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Marker Lectures in the Mathematical Sciences scheduled for Jan 10, 11, 12 and 13

4 January 2023
Don Zagier

Don Zagier, former director of the Max Planck Institute for Mathematics in Germany and holder of the Ramanujan International Chair at the International Centre for Theoretical Physics (ICTP), will present 2023 Russel Marker Lectures in the Mathematical Sciences on January 10, 11, 12, and 13 on the Penn State University Park campus. The free public lectures are sponsored by the Penn State Eberly College of Science.

The series includes a lecture intended for a general audience, titled “The miracle of dimension 3: topology becomes geometry becomes arithmetic,” which will be held at 6:00 p.m. on Tuesday, January 10, in 111 Wartik Building. Zagier will also give three specialized lectures in 114 McAllister Building: “Classical and quantum invariants of knots” at 3:30 p.m. on Wednesday, January 11; “From knots to algebraic number theory” at 3:30 p.m. on Thursday, January 12; and “Holomorphic quantum modular forms” at 3:30 p.m. on Friday, January 13.

Zagier is a mathematician who is primarily interested in interactions between number theory, especially the theory of modular forms, and other fields of mathematics and mathematical physics. Notable advancements include applications of his work on Heegner points to the Gauss Class Number Problem and the Birch–Swinnerton-Dyer Conjecture, the many applications in both mathematics and mathematical physics of the theory of Jacobi forms that he co-developed, or the applications of the theory of mock modular forms—a discovery of his doctoral student—to the string theory of black holes. More recently, he has studied mathematics related to quantum field theory and in particular quantum invariants of knots, which have a surprising hidden modular behavior.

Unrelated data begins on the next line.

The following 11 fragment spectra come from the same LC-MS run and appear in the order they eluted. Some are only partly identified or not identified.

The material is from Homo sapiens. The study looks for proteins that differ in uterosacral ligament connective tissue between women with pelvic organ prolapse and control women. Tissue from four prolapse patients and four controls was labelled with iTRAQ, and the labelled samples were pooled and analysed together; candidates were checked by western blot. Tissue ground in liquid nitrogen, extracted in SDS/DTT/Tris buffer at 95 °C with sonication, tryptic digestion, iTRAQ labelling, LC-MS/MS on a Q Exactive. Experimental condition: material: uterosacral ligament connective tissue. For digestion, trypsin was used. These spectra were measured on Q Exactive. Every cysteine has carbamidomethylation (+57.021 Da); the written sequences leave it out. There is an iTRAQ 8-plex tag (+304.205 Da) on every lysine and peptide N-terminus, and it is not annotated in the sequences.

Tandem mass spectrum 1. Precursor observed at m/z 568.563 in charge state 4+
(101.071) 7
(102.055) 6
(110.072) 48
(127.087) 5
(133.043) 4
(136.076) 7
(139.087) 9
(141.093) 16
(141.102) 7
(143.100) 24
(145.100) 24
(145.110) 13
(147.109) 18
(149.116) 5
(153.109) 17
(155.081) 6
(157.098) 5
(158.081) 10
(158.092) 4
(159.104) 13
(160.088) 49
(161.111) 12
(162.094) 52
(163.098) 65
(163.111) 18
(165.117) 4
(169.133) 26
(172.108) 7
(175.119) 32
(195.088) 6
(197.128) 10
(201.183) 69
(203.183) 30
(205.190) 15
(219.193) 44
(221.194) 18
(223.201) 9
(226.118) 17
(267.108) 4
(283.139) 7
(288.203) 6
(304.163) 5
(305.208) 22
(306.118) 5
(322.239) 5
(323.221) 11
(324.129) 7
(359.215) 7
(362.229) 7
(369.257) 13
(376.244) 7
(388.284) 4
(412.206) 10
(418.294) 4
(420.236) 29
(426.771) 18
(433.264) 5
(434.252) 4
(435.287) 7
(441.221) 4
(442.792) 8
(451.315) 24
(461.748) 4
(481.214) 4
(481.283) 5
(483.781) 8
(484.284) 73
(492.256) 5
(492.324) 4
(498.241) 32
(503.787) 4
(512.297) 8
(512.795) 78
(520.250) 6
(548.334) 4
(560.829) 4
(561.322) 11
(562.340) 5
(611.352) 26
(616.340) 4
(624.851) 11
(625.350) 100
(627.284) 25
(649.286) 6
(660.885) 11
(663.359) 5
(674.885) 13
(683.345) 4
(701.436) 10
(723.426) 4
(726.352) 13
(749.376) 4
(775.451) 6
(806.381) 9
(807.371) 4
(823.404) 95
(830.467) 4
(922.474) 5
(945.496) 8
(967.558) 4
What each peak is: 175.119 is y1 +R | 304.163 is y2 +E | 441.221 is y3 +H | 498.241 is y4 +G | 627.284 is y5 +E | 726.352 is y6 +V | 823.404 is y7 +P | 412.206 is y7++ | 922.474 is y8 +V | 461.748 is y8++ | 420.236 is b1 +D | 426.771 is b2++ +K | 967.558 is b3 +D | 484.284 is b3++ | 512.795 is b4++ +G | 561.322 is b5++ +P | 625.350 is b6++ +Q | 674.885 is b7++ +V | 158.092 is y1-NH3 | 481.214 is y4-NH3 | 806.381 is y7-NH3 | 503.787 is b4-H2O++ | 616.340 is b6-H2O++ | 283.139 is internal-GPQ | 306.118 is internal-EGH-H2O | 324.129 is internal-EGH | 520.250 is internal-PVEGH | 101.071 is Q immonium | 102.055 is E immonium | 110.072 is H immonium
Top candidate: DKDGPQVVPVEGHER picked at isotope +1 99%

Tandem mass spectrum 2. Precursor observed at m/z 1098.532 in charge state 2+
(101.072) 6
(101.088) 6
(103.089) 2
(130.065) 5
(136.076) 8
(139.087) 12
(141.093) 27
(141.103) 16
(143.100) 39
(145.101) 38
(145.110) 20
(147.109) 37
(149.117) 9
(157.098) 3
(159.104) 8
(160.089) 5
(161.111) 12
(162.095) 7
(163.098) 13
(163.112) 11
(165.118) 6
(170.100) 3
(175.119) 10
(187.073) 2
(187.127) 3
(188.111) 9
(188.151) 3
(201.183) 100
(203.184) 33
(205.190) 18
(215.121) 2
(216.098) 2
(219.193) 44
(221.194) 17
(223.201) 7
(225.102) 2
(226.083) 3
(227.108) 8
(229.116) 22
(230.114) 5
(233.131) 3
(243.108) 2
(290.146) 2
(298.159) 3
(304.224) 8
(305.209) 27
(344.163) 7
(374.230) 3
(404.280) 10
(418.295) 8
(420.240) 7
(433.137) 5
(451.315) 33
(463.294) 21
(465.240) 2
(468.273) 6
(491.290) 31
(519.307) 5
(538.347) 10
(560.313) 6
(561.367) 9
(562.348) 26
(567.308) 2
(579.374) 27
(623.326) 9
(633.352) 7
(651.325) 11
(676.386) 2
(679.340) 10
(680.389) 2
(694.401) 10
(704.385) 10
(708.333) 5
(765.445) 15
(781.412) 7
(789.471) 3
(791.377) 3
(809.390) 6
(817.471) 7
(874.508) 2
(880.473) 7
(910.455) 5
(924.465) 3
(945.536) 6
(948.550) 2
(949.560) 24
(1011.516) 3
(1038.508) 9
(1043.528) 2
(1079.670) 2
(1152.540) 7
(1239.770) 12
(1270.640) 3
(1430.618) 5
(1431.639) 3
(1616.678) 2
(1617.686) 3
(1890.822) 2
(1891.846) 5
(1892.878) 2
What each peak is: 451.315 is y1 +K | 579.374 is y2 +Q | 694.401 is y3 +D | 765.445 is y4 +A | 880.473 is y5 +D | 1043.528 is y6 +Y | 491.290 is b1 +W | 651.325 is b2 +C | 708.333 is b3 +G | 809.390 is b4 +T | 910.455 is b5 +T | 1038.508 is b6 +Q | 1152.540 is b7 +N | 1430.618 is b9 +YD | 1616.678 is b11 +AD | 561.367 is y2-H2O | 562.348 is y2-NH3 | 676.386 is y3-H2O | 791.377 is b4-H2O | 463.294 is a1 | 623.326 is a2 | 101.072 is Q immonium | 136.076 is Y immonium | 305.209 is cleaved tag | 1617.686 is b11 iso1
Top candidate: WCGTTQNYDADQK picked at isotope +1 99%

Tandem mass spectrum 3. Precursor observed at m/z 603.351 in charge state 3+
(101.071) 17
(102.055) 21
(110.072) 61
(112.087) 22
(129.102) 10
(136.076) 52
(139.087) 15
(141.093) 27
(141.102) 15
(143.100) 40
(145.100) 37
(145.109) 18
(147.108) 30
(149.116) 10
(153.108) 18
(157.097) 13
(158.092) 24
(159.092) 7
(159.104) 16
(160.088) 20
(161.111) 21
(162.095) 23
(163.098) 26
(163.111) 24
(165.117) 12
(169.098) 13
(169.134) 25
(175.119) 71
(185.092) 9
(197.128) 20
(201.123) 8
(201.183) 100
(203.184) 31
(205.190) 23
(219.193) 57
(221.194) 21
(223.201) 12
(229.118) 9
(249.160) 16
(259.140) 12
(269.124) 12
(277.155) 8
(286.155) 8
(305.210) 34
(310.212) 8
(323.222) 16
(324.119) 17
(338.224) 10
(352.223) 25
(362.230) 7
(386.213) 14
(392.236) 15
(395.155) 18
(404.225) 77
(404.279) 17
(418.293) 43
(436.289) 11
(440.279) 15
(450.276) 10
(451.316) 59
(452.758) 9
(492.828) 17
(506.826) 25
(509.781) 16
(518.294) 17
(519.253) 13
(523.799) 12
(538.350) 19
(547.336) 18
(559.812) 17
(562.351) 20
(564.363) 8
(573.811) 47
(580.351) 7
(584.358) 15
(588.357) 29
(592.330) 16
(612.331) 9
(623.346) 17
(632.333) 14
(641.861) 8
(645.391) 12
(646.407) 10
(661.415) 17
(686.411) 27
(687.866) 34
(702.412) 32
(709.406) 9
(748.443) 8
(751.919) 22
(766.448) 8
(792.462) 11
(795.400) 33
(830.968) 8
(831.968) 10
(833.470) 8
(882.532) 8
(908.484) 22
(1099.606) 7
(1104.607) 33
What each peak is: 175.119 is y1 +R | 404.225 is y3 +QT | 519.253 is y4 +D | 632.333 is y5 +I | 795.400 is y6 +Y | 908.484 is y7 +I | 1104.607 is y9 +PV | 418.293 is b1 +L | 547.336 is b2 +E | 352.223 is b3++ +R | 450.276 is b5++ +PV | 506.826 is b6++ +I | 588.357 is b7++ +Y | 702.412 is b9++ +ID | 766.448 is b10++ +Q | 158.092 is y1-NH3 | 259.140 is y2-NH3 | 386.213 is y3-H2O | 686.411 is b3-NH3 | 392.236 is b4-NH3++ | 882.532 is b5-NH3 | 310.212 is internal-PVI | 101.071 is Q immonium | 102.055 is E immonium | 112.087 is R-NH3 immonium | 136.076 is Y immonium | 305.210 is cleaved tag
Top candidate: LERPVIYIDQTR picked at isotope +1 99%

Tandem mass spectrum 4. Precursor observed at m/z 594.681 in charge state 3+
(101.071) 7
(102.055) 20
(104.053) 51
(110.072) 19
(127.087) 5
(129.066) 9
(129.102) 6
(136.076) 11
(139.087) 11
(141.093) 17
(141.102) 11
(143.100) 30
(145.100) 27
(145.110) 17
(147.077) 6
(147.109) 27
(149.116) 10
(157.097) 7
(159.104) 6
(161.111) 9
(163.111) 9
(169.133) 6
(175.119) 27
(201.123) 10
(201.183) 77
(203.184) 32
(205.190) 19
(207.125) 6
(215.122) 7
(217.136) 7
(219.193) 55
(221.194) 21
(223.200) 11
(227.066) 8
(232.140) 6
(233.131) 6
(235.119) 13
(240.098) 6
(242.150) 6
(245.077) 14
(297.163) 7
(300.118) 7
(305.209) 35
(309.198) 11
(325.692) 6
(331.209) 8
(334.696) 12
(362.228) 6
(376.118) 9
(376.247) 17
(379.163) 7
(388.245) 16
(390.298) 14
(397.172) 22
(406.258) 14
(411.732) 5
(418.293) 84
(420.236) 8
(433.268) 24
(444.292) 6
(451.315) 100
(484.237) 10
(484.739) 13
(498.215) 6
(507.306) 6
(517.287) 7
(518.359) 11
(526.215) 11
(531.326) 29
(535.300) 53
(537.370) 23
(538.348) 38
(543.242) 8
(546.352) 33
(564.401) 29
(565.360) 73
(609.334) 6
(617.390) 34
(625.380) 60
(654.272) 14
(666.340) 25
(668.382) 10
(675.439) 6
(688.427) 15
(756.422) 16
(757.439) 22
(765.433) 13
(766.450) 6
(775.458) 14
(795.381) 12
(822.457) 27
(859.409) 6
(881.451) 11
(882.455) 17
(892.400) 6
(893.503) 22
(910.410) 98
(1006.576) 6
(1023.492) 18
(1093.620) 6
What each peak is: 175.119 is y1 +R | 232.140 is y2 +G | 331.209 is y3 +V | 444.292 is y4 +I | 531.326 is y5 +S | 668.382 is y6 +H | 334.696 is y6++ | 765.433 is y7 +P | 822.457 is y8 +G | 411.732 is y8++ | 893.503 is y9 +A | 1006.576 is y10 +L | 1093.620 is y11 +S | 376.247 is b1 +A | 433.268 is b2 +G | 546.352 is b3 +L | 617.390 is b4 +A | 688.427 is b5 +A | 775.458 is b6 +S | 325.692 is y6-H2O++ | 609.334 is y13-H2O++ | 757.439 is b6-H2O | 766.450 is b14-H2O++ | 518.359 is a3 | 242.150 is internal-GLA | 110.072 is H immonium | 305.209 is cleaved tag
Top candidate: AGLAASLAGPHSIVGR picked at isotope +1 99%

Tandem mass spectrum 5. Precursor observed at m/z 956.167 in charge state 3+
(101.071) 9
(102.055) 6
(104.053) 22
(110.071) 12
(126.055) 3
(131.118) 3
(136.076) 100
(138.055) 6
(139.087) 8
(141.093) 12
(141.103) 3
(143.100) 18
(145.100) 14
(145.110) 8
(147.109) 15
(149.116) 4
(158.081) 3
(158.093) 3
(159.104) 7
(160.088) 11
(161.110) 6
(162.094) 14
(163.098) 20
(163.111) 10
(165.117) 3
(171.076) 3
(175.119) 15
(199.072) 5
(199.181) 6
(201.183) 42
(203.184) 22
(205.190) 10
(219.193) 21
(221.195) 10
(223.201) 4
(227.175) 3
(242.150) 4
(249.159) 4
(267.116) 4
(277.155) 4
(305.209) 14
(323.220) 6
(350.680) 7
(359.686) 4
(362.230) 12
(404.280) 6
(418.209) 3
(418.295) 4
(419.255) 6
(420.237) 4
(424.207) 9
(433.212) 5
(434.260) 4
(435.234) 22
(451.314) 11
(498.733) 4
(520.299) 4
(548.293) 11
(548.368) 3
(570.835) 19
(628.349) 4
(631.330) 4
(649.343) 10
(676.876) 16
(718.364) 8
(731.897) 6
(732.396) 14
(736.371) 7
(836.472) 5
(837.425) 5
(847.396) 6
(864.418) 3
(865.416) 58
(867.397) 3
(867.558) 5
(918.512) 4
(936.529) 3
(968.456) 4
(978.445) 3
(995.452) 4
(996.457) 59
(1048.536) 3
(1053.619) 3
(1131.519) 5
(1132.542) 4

After finishing high school at age 13 and attending Winchester College in England for a year, he studied mathematics and physics at Massachusetts Institute of Technology (MIT) for three years, completing bachelor’s and master’s degrees at the age of 16. He was named a Putnam Fellow in 1967 and received a doctoral degree from Oxford University in 1971 at the age of 20. He received a habilitation degree at the University of Bonn in 1975 at the age of 23 and was named professor at the age of 24.

Zagier has been a member of the Max Planck Institute for Mathematics since its founding in 1984 and served as one of its directors from 1995 to 2019. While at the Max Planck Institute, he also held positions at the University of Maryland from 1978 to 1990, Kyushu University in Japan from 1990 to 1993, the University of Utrecht in the Netherlands from 1990 to 2001, the Collège de France in Paris from 2001 to 2014, and the International Centre for Theoretical Physics since 2014. Prior to this, he was an academic staff member and then professor at the University of Bonn from 1971 to 1984.

Zagier is an emeritus member of the National Academy of Sciences, a member of the Royal Netherlands Academy of Arts and Sciences, and an honorary member of the London Mathematical Society. Additional awards and honors include the Fudan-Zhongzhi Science Award from Fudan University and Zhongzhi Enterprise Group in 2021, the Gauss Lectureship of the German Mathematical Society in 2007, the Karl Georg Christian von Staudt Prize from Friedrich Alexander University in Germany in 2001, the Chauvenet Prize from the Mathematical Association of America in 2000, the Frank Nelson Cole Prize from the American Mathematical Society in 1987, and the Carus Medal from the German Academy of Sciences Leopoldina in 1984.

The Marker lectures were established in 1984 through a gift from Russell Earl Marker, professor emeritus of chemistry at Penn State, whose pioneering synthetic methods revolutionized the steroid-hormone industry and opened the door to the current era of hormone therapies, including the birth-control pill. The Marker endowment allows the Penn State Eberly College of Science to present annual Marker lectures in astronomy and astrophysics, the chemical sciences, evolutionary biology, genetic engineering, the mathematical sciences, and physics. 

For more information about the lectures or for access assistance, contact Kelli Jones at (814) 863-9051 or